BUILDING BLOCK OF THE WORLD, BUILDING BLOCK OF YOUR IDENTITY: MULTILINGUAL LITERACY SOCIALIZATION OF HERITAGE LANGUAGE LEARNERS
MetadataShow full item record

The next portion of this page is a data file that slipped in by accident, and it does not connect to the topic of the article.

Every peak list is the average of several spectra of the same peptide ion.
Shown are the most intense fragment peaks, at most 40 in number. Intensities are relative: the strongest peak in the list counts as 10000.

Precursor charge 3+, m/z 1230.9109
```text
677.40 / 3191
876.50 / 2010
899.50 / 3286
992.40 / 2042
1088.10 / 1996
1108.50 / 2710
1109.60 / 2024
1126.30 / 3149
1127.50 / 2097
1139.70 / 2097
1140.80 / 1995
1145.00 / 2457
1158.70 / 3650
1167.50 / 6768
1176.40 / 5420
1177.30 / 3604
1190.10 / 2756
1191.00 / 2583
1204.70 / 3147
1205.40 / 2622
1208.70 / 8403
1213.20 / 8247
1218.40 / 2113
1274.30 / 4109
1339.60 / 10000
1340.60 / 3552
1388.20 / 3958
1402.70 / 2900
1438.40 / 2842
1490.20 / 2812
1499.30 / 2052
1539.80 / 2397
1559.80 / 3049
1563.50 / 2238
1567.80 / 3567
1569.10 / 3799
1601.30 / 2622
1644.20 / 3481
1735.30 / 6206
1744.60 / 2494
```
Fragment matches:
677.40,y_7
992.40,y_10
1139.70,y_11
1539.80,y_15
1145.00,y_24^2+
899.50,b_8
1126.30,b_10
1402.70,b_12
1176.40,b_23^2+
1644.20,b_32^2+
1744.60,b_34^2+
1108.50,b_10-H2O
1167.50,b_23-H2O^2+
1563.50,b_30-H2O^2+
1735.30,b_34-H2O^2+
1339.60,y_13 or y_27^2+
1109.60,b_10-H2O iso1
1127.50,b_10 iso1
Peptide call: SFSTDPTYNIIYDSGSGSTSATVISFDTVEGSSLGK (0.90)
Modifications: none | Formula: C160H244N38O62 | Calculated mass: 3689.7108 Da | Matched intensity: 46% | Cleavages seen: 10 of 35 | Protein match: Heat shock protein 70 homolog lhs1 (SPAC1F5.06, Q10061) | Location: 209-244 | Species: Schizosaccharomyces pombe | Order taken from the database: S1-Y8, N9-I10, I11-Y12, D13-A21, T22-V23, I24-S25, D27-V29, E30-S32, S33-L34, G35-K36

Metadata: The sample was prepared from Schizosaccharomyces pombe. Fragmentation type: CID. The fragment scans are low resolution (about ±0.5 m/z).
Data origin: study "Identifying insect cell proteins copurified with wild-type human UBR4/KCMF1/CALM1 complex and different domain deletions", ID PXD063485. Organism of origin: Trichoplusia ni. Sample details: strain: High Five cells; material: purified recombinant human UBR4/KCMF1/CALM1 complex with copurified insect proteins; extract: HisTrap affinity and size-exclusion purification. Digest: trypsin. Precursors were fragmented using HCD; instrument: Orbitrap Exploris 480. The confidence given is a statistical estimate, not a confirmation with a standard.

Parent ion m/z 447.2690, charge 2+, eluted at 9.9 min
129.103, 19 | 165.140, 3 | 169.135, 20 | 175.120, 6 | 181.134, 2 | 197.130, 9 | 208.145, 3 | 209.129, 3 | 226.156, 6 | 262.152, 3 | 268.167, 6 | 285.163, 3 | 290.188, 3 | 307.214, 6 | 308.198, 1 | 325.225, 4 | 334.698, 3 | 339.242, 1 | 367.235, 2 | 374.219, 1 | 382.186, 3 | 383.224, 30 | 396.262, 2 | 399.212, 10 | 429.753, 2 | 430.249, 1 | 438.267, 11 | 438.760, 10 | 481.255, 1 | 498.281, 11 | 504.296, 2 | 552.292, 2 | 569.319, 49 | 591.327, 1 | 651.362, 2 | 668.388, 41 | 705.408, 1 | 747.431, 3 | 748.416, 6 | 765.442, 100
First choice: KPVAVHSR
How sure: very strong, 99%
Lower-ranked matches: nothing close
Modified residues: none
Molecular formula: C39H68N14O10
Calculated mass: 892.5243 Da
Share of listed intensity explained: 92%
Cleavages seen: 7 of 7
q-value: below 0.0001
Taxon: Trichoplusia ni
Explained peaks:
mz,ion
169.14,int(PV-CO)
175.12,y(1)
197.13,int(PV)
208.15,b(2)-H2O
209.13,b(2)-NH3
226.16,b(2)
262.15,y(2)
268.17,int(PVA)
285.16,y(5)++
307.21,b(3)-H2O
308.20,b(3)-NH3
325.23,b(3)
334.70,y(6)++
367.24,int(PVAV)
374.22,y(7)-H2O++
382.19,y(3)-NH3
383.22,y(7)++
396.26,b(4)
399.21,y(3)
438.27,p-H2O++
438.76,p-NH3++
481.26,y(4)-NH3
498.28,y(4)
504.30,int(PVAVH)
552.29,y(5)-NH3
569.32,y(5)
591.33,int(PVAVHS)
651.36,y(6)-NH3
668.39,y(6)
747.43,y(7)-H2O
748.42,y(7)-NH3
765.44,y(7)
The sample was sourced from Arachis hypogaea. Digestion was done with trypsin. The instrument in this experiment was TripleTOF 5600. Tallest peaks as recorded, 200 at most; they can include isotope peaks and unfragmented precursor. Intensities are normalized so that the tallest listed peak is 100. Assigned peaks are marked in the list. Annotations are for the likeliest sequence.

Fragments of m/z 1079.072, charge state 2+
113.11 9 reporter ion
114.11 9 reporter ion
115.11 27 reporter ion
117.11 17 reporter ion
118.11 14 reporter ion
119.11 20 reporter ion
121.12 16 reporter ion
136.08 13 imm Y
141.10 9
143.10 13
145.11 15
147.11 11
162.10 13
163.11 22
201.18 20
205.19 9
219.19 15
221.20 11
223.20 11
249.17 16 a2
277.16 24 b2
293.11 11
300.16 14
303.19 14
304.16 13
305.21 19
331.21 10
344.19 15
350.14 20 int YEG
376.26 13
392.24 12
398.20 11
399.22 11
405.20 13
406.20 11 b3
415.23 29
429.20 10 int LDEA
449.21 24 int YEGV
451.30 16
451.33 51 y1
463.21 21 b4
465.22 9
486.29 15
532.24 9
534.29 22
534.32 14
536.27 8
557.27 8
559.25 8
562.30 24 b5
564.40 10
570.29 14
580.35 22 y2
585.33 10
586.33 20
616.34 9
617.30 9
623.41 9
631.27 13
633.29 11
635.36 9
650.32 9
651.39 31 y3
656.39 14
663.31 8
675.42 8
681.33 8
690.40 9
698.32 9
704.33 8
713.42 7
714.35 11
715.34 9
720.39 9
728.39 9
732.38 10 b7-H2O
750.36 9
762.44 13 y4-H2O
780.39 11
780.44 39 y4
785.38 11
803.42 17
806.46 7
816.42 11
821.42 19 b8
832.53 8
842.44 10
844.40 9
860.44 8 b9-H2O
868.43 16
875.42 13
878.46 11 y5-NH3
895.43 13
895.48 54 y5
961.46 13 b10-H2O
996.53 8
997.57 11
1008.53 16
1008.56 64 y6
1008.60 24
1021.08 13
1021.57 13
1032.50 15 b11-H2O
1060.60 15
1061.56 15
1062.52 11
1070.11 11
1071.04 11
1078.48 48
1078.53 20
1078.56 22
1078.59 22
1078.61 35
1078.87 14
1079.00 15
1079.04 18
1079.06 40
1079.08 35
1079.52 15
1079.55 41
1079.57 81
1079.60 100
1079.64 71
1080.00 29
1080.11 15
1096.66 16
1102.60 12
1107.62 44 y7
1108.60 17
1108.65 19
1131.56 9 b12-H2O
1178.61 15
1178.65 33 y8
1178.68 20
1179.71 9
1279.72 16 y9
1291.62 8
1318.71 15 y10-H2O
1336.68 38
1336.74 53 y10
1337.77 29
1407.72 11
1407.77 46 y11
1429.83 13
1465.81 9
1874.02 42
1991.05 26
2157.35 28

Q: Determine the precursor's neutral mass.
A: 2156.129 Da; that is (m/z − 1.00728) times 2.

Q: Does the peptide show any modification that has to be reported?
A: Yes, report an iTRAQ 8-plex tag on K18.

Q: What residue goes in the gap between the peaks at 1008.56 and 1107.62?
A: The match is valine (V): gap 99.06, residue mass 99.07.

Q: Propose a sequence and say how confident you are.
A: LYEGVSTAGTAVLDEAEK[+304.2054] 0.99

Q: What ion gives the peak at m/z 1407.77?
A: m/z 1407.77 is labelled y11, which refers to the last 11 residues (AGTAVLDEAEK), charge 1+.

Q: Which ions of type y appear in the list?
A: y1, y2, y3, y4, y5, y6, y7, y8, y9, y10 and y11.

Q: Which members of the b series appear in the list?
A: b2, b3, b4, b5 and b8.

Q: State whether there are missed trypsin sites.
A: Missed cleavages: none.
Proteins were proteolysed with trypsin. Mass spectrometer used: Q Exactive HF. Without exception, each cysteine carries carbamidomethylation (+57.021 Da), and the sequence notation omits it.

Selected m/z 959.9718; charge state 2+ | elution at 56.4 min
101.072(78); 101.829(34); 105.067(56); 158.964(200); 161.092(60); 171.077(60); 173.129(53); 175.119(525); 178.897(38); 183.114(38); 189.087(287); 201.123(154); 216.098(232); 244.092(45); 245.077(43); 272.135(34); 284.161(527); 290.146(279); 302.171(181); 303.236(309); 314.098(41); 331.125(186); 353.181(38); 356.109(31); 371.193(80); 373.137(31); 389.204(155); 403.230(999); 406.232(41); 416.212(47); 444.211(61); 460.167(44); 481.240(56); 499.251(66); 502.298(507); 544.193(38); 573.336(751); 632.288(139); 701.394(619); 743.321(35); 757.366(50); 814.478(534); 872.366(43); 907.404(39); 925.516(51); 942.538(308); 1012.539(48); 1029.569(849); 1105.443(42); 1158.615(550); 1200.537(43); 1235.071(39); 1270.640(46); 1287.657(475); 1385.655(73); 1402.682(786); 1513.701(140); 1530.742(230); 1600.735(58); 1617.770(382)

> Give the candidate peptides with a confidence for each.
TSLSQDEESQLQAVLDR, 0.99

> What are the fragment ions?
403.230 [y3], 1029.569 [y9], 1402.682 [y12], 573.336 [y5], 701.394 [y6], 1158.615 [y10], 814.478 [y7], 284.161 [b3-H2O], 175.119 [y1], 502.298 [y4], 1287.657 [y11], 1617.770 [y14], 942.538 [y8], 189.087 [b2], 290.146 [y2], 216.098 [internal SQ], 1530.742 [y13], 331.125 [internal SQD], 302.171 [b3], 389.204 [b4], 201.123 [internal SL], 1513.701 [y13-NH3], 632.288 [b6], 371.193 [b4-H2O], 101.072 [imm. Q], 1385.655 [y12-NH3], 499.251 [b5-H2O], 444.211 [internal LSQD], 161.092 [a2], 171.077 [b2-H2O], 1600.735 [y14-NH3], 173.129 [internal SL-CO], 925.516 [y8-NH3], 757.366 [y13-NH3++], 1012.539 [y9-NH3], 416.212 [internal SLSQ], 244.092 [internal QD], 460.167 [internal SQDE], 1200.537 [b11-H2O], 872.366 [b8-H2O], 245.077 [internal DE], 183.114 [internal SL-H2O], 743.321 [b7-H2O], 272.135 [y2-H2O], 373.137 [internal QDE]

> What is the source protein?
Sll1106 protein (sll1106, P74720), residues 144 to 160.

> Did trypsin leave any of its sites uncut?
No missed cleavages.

This study investigates multilingual literacy socialization of Finnish heritage language learners (HLLs) in homes and a Finnish heritage language (HL) school in the United States. Participants included eighteen parents, fifteen students, and three Finnish HL teachers. Five HLLs aged 5 to 11 were chosen as focal cases. This study used ethnographic and microethnographic methods, with language socialization as the major theoretical lens and new literacies as a complementary theory. The study conceptualizes language and literacy socialization in an HL context as manifesting in three processes: family and classroom language policies, translanguaging practices, and language and literacy practices across languages and media. Additionally, the study considers HLLs’ construction of multilingual identities. Field notes and videos of language and literacy events in the two contexts, literacy-related artifacts, vocabulary and reading assessments in English and Finnish, and background survey and interview data were considered to understand participants’ language and literacy practices. The study demonstrates that parents and teachers engaged in similar socialization strategies: setting strict Finnish-only policies, curbing students’ translanguaging, and engaging children in traditional, print-based literacies in Finnish. Contextual factors, such as students’ English-medium schoolwork and non-Finnish parents’ lack of Finnish proficiency restricted these efforts. HLLs influenced these socialization processes by renegotiating family and HL classroom language policies, translanguaging in their interactions, and engaging in literacy practices, especially digital literacies, that promoted English at the expense of the HL. Such influences often ran counter to the parents’ and teachers’ efforts. Findings also indicated that learners constructed fluid, multilingual identities within different contexts and situations. The study contributes to socialization research and HL education research by examining a less commonly taught HL, Finnish in the United States. The study corroborates recent scholarship on language socialization, which has begun to uncover children’s strong influence and agency in socialization processes. The study also highlights the importance of digital literacies in young HLLs’ lives. The need for teacher education and P-12 educators to recognize HLLs as part of linguistic diversity in schools, and ways for parents and teachers of HLLs to support HL maintenance while recognizing HLLs’ multilingual, multinational identities are discussed.